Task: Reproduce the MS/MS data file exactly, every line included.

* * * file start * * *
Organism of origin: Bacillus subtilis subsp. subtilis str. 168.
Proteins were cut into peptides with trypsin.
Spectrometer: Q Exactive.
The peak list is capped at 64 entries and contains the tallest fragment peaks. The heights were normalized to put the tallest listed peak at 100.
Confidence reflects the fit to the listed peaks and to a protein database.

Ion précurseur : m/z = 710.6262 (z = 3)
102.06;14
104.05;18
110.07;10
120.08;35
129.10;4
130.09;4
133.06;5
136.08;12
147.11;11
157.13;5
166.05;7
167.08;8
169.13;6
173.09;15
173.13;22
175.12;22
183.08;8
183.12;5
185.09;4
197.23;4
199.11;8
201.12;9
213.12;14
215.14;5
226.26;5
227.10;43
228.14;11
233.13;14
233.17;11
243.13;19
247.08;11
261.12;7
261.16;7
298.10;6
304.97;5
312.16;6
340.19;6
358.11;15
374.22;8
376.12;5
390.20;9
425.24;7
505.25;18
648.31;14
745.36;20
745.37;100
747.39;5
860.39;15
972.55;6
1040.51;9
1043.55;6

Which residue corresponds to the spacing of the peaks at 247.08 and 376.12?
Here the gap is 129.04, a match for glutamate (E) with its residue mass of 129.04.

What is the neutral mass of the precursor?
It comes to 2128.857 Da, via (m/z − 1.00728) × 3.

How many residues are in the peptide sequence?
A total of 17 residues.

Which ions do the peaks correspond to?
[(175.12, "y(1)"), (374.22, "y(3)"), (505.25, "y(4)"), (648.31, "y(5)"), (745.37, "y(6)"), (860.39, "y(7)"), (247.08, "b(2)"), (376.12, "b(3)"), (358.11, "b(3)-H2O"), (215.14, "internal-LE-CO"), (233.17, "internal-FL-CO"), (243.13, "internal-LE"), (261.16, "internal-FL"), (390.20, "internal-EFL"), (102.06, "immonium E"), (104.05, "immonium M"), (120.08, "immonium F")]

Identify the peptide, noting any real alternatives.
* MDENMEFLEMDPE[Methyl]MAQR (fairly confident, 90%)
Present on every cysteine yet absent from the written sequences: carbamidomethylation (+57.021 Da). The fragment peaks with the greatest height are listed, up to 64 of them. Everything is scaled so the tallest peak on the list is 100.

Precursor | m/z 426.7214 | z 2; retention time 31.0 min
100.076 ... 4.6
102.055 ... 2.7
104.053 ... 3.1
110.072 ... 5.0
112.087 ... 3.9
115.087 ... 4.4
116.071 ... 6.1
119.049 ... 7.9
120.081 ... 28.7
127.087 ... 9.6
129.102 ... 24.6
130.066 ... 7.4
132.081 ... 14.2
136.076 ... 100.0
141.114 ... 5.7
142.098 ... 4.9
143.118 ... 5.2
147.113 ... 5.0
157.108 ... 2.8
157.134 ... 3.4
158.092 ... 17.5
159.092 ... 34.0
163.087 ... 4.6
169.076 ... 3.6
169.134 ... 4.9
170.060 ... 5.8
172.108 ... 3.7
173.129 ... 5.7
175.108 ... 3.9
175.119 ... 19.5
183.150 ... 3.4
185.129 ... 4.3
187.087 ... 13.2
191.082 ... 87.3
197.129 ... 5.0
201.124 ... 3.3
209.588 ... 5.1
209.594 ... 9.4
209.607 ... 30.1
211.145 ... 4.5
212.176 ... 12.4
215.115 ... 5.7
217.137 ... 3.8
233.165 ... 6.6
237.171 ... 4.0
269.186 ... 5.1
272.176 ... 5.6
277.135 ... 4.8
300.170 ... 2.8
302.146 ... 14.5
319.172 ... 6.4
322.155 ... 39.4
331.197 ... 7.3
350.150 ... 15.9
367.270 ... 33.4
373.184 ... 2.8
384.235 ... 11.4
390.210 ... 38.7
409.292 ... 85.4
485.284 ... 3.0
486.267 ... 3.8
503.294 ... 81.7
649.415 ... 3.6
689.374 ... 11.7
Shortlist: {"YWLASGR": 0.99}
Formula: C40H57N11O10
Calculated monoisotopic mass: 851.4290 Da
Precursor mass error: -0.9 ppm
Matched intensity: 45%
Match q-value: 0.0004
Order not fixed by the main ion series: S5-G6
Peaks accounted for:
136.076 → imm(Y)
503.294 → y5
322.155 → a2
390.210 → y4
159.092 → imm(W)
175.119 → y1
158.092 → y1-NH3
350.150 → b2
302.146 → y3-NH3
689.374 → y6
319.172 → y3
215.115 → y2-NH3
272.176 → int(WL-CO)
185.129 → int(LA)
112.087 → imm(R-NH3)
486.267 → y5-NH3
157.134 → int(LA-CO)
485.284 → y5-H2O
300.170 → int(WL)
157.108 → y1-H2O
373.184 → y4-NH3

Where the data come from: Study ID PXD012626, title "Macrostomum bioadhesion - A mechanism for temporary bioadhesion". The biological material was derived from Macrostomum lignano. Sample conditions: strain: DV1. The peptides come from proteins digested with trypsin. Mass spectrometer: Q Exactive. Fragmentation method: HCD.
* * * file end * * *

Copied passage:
Organism of origin: Bacillus subtilis subsp. subtilis str. 168.
Proteins were cut into peptides with trypsin.
Spectrometer: Q Exactive.
The peak list is capped at 64 entries and contains the tallest fragment peaks. The heights were normalized to put the tallest listed peak at 100.
Confidence reflects the fit to the listed peaks and to a protein database.

Ion précurseur : m/z = 710.6262 (z = 3)
102.06;14
104.05;18
110.07;10
120.08;35
129.10;4
130.09;4
133.06;5
136.08;12
147.11;11
157.13;5
166.05;7
167.08;8
169.13;6
173.09;15
173.13;22
175.12;22
183.08;8
183.12;5
185.09;4
197.23;4
199.11;8
201.12;9
213.12;14
215.14;5
226.26;5
227.10;43
228.14;11
233.13;14
233.17;11
243.13;19
247.08;11
261.12;7
261.16;7
298.10;6
304.97;5
312.16;6
340.19;6
358.11;15
374.22;8
376.12;5
390.20;9
425.24;7
505.25;18
648.31;14
745.36;20
745.37;100
747.39;5
860.39;15
972.55;6
1040.51;9
1043.55;6

Which residue corresponds to the spacing of the peaks at 247.08 and 376.12?
Here the gap is 129.04, a match for glutamate (E) with its residue mass of 129.04.

What is the neutral mass of the precursor?
It comes to 2128.857 Da, via (m/z − 1.00728) × 3.

How many residues are in the peptide sequence?
A total of 17 residues.

Which ions do the peaks correspond to?
[(175.12, "y(1)"), (374.22, "y(3)"), (505.25, "y(4)"), (648.31, "y(5)"), (745.37, "y(6)"), (860.39, "y(7)"), (247.08, "b(2)"), (376.12, "b(3)"), (358.11, "b(3)-H2O"), (215.14, "internal-LE-CO"), (233.17, "internal-FL-CO"), (243.13, "internal-LE"), (261.16, "internal-FL"), (390.20, "internal-EFL"), (102.06, "immonium E"), (104.05, "immonium M"), (120.08, "immonium F")]

Identify the peptide, noting any real alternatives.
* MDENMEFLEMDPE[Methyl]MAQR (fairly confident, 90%)
Present on every cysteine yet absent from the written sequences: carbamidomethylation (+57.021 Da). The fragment peaks with the greatest height are listed, up to 64 of them. Everything is scaled so the tallest peak on the list is 100.

Precursor | m/z 426.7214 | z 2; retention time 31.0 min
100.076 ... 4.6
102.055 ... 2.7
104.053 ... 3.1
110.072 ... 5.0
112.087 ... 3.9
115.087 ... 4.4
116.071 ... 6.1
119.049 ... 7.9
120.081 ... 28.7
127.087 ... 9.6
129.102 ... 24.6
130.066 ... 7.4
132.081 ... 14.2
136.076 ... 100.0
141.114 ... 5.7
142.098 ... 4.9
143.118 ... 5.2
147.113 ... 5.0
157.108 ... 2.8
157.134 ... 3.4
158.092 ... 17.5
159.092 ... 34.0
163.087 ... 4.6
169.076 ... 3.6
169.134 ... 4.9
170.060 ... 5.8
172.108 ... 3.7
173.129 ... 5.7
175.108 ... 3.9
175.119 ... 19.5
183.150 ... 3.4
185.129 ... 4.3
187.087 ... 13.2
191.082 ... 87.3
197.129 ... 5.0
201.124 ... 3.3
209.588 ... 5.1
209.594 ... 9.4
209.607 ... 30.1
211.145 ... 4.5
212.176 ... 12.4
215.115 ... 5.7
217.137 ... 3.8
233.165 ... 6.6
237.171 ... 4.0
269.186 ... 5.1
272.176 ... 5.6
277.135 ... 4.8
300.170 ... 2.8
302.146 ... 14.5
319.172 ... 6.4
322.155 ... 39.4
331.197 ... 7.3
350.150 ... 15.9
367.270 ... 33.4
373.184 ... 2.8
384.235 ... 11.4
390.210 ... 38.7
409.292 ... 85.4
485.284 ... 3.0
486.267 ... 3.8
503.294 ... 81.7
649.415 ... 3.6
689.374 ... 11.7
Shortlist: {"YWLASGR": 0.99}
Formula: C40H57N11O10
Calculated monoisotopic mass: 851.4290 Da
Precursor mass error: -0.9 ppm
Matched intensity: 45%
Match q-value: 0.0004
Order not fixed by the main ion series: S5-G6
Peaks accounted for:
136.076 → imm(Y)
503.294 → y5
322.155 → a2
390.210 → y4
159.092 → imm(W)
175.119 → y1
158.092 → y1-NH3
350.150 → b2
302.146 → y3-NH3
689.374 → y6
319.172 → y3
215.115 → y2-NH3
272.176 → int(WL-CO)
185.129 → int(LA)
112.087 → imm(R-NH3)
486.267 → y5-NH3
157.134 → int(LA-CO)
485.284 → y5-H2O
300.170 → int(WL)
157.108 → y1-H2O
373.184 → y4-NH3

Where the data come from: Study ID PXD012626, title "Macrostomum bioadhesion - A mechanism for temporary bioadhesion". The biological material was derived from Macrostomum lignano. Sample conditions: strain: DV1. The peptides come from proteins digested with trypsin. Mass spectrometer: Q Exactive. Fragmentation method: HCD.